Roger Clemens might still have "it" at the age of 43, but will he be worth the $12.6 million (prorated) the Houston Astros will pay him if he returns in late June?
On the field, maybe.
Off the field, maybe not.
Last year, Houston drew an average of 2,741 more fans for Clemens' home starts than for games started by the rest of its staff.
Assuming he starts for the first time this year on June 22, Clemens will be on pace to make a total of 18 starts, and 10 should come at home. If he is responsible for the same attendance increase, that's 27,410 more fans coming to the ballpark. The average ticket price for an Astros' game is $26.22 in Houston, according to Team Marketing Report, which is only $718,690 in additional gross ticket revenue.
Attendance will be higher if the Astros make the postseason, but it will be harder to attribute that increase strictly to Clemens' presence on the mound.
Clemens isn't adding anything to the team's broadcasting revenues, either. Those deals are done already. And the amount of money earned from the sales of new Clemens merchandise won't line the Astros' coffers any more than it will the bank accounts of the Tampa Bay Devil Rays, since teams split merchandise revenue equally.
But that doesn't mean the numbers don't make sense.
"We might not be able to figure it out on a balance sheet, but I bet [Astros owner Drayton McLane] can," said Rod Fort, professor of economics at Washington State University who has specialized in the business of baseball. "The business of sports is a business. If it weren't, then why didn't the owner, who has more money than the pharaohs, just give him $50 million."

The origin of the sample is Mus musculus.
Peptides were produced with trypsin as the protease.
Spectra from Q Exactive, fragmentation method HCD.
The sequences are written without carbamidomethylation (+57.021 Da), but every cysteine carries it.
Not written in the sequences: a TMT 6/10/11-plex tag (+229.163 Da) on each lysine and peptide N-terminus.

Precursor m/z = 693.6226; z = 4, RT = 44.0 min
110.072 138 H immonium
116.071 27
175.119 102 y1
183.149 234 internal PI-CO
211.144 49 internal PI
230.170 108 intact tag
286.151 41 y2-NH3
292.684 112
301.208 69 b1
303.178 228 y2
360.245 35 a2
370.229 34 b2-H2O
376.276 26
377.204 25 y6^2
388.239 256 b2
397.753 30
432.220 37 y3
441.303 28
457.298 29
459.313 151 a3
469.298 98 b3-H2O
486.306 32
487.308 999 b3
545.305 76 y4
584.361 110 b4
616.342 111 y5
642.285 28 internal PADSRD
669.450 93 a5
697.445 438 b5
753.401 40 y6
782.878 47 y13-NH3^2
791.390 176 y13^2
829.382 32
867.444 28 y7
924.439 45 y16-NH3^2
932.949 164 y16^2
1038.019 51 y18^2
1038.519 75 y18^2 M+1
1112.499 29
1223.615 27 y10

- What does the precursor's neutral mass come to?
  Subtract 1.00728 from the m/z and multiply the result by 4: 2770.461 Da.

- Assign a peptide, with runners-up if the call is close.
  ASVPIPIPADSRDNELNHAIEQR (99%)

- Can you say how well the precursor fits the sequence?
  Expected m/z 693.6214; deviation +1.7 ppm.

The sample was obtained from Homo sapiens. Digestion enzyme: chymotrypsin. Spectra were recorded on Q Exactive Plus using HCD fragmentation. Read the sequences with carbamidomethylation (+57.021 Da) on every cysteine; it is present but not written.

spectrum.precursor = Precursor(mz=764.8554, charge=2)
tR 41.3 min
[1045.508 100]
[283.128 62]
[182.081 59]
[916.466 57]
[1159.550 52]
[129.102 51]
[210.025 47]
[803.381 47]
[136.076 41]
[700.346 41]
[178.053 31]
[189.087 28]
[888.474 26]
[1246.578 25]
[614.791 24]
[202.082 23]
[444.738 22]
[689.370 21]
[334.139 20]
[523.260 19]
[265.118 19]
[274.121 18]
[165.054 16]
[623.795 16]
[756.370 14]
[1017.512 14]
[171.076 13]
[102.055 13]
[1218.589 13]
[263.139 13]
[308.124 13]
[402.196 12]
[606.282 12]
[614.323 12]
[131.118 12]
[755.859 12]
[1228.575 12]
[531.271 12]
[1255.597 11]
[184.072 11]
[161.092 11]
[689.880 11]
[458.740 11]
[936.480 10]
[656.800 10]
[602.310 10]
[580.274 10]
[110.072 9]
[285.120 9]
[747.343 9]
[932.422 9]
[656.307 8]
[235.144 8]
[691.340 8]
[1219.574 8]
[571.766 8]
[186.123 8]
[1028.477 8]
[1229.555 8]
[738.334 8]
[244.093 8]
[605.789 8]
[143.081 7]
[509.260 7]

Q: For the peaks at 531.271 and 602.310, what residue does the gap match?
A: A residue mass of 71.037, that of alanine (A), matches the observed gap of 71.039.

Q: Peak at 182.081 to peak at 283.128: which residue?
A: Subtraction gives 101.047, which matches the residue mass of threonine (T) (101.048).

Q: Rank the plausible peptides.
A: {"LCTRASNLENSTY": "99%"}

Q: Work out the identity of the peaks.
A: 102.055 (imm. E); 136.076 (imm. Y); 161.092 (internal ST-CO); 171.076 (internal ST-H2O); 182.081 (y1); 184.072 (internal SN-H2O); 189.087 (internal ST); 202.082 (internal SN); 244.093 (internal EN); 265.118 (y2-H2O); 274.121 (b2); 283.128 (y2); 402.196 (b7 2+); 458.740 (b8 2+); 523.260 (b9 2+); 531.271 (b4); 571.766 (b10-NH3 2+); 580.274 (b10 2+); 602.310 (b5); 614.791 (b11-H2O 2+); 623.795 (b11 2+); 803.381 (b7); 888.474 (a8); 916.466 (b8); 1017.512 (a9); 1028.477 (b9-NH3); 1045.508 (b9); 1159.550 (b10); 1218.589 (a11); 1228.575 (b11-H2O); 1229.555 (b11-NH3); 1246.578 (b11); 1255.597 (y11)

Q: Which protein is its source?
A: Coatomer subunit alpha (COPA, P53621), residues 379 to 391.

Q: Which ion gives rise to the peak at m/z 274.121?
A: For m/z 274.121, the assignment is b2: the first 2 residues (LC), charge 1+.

One way for McLane to maximize the Clemens investment is to use him as much as possible off the field.
"For all owners, the team is only one element of their wealth generation portfolio," Fort said. "Clemens is an employee of the owner, and he can generate income for him in a variety of ways."
With a net worth of $1.2 billion, McLane ranks as the 283rd richest American in 2005, according to Forbes. He is chairman of the McLane Group, a holding company that manages a logistics and technology company, beverage and food brands and grocery product exportation.
Darren Rovell, who covers sports business for ESPN.com, can be reached at Darren.firstname.lastname@example.org.